Sunday, April 10, 2011

Follow Up To How to Choose Stitches

Carol wrote:
Thank you for the reply. My takeaway from your comments is that what "works" is truly an aesthetic thing, purely in the eyes of the stitcher. What works for me may not be what works for you. But that's what makes all our pieces different; it's a lot like working with the high school speech team I coach. My oral interpretation of a piece a poetry is going to be different from how my students interpret it. ANYTHING subjective is going to have the same issues.

Jane replied:  True. I think using the guidelines above will help folks choose stitches and I think studying other folks’ stitching will also help. But the true learning will come from working your own painted canvases and figuring out what really works well for you and what doesn’t. There are some good guidelines for choosing stitches and colors (light colors and shiny things generally come forward while dark colors that don't shine generally recede; you need to keep the various parts of a design the same scale in most instances, etc.) but often what looks good to you is what is good. This means there is some really ugly needlepoint in my eyes that wins awards in exhibits.  In those cases I try to see the technical achievement in the stitching, etc.  I think mostly if a piece is a coherent whole, it is well done.  Maybe I wouldn't have done it that way but maybe I also will learn something from a different stitching perspective.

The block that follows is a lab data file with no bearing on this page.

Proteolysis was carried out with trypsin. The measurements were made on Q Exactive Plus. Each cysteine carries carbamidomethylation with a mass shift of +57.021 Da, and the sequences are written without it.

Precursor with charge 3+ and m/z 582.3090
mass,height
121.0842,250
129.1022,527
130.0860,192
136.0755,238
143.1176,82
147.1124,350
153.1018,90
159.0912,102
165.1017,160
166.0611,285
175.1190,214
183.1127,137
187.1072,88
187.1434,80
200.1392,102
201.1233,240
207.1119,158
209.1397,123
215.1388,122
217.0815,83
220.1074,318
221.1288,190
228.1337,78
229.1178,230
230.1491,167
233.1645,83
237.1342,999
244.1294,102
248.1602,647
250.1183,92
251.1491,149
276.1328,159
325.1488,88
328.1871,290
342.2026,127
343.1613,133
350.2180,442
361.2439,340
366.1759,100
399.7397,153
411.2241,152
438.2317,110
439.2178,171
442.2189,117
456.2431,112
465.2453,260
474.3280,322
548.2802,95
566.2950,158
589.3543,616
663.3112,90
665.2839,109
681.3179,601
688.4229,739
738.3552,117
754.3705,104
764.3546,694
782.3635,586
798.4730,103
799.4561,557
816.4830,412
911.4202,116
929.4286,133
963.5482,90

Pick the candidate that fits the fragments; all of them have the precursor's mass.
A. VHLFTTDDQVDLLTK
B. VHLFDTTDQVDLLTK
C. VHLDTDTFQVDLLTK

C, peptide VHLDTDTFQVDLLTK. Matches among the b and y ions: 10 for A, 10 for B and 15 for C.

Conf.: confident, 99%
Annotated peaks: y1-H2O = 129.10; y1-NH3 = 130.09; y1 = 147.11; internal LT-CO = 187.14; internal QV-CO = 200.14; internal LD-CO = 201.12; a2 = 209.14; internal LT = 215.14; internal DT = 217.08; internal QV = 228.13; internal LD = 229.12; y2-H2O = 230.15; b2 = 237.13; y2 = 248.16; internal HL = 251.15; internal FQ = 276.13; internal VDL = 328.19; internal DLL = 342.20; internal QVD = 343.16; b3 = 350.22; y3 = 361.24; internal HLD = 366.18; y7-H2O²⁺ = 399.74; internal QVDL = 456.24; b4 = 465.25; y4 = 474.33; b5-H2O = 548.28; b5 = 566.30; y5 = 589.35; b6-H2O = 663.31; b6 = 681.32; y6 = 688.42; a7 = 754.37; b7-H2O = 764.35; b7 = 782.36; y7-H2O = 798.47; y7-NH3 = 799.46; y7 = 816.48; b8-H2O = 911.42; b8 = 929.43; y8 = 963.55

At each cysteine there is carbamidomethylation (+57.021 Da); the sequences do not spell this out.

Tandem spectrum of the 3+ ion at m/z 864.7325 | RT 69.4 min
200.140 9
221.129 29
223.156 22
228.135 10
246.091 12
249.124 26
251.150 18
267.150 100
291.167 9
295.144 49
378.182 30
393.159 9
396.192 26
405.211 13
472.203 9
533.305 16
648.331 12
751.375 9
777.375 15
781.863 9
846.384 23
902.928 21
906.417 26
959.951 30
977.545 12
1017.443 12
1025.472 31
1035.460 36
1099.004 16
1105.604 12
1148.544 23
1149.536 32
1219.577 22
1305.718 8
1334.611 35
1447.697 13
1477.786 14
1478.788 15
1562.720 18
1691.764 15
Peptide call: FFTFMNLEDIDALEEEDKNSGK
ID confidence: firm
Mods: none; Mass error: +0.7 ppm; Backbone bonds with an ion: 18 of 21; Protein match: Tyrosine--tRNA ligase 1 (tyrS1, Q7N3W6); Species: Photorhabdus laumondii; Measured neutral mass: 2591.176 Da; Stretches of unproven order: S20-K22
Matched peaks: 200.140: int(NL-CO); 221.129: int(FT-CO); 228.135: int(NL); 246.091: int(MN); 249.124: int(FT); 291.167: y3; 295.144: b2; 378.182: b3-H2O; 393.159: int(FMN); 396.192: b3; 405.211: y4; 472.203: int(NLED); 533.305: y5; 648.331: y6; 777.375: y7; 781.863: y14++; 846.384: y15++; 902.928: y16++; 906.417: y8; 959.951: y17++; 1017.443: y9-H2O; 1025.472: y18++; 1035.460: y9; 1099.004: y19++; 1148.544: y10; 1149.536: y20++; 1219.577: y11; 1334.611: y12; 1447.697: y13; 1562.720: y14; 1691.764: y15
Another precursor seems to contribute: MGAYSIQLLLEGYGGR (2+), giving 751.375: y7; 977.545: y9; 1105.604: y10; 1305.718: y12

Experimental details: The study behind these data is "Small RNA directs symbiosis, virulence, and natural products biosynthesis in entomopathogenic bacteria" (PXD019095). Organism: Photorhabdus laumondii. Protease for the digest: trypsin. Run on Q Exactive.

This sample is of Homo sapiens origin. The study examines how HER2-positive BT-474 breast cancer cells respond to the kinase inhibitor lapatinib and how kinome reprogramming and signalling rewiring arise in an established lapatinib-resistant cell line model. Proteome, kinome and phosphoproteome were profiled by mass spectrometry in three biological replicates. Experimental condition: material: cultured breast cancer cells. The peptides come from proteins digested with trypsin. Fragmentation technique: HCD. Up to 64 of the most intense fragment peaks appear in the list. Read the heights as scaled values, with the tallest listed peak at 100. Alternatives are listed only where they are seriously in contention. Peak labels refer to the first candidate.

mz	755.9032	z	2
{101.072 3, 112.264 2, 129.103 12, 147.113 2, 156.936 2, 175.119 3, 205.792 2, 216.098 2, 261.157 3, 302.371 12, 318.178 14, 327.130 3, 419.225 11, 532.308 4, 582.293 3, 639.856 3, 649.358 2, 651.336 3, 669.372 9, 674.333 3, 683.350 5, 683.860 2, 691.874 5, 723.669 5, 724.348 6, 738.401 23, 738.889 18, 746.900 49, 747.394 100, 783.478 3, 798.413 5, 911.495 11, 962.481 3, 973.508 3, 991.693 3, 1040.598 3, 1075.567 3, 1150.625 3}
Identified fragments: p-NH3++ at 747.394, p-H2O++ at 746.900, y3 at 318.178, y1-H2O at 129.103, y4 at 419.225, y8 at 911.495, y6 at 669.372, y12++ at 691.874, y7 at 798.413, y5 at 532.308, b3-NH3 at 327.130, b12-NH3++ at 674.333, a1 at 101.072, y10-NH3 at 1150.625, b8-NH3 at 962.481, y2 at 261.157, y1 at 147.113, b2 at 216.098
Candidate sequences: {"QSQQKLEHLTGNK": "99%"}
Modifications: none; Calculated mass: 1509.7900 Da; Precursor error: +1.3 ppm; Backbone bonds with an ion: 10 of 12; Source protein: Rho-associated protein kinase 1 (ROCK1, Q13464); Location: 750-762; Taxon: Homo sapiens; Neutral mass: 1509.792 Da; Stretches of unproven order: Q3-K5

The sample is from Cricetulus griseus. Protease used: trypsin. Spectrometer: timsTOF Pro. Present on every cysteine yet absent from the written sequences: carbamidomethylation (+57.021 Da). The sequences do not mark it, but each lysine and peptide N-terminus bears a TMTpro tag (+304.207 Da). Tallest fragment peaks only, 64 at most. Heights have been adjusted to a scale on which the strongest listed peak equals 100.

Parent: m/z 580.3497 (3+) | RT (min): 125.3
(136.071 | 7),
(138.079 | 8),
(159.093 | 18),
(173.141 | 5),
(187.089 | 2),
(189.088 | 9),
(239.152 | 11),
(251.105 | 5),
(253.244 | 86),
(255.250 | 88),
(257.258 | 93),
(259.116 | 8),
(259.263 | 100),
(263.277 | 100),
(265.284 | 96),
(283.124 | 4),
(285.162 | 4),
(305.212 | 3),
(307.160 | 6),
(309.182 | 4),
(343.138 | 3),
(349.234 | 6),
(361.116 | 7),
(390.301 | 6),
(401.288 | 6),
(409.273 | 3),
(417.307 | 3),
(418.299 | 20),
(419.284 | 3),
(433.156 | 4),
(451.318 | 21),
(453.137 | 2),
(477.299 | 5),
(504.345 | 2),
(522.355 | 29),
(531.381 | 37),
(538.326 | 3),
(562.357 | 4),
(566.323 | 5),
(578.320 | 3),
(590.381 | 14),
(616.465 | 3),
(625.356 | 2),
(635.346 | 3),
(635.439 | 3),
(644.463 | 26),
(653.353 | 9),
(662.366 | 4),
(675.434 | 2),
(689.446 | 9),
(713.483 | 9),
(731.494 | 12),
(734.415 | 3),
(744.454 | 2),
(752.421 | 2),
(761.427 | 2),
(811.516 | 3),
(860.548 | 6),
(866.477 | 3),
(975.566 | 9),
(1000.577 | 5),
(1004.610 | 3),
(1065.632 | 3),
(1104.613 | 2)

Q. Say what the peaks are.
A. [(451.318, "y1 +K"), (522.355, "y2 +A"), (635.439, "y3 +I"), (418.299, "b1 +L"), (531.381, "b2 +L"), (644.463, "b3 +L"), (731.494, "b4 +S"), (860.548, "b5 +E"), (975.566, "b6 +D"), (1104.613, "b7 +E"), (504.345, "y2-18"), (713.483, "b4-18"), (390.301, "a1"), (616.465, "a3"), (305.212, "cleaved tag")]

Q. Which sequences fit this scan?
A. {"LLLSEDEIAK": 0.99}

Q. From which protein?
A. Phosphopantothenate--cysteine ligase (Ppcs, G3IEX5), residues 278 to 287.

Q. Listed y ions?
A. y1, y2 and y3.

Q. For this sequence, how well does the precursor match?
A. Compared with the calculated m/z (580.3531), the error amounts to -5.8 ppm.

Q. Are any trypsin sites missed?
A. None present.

I am certain I could explain this better but for today, this is the best I can do!

Anyone who can articulate how they choose stitches for their designs, please speak up and help the rest of us.  Carol, thanks very much  for the thought-provoking question.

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Jessica and the Spanish Olives

Robin gives us a lesson on making perfect Jessicas on the Needlepoint Study Hall blog using a thread I've heard quite a few folks rave about--ThreadworX's Spanish Olives.  A lot of fabulous stitchers are using this color in a variety of types of overdyed threads (perle cotton, floss, metallic and even wool).  The second link shows you the color, although I think in real life it is a more complex mix of olive green shading into medium green.  Alas, I have none to compare to the photo so I can't be sure.  [Jane adds Spanish Olives to the shopping list for her yearly trip to the shops.]

Written by Jane/Chilly Hollow Blogging at and at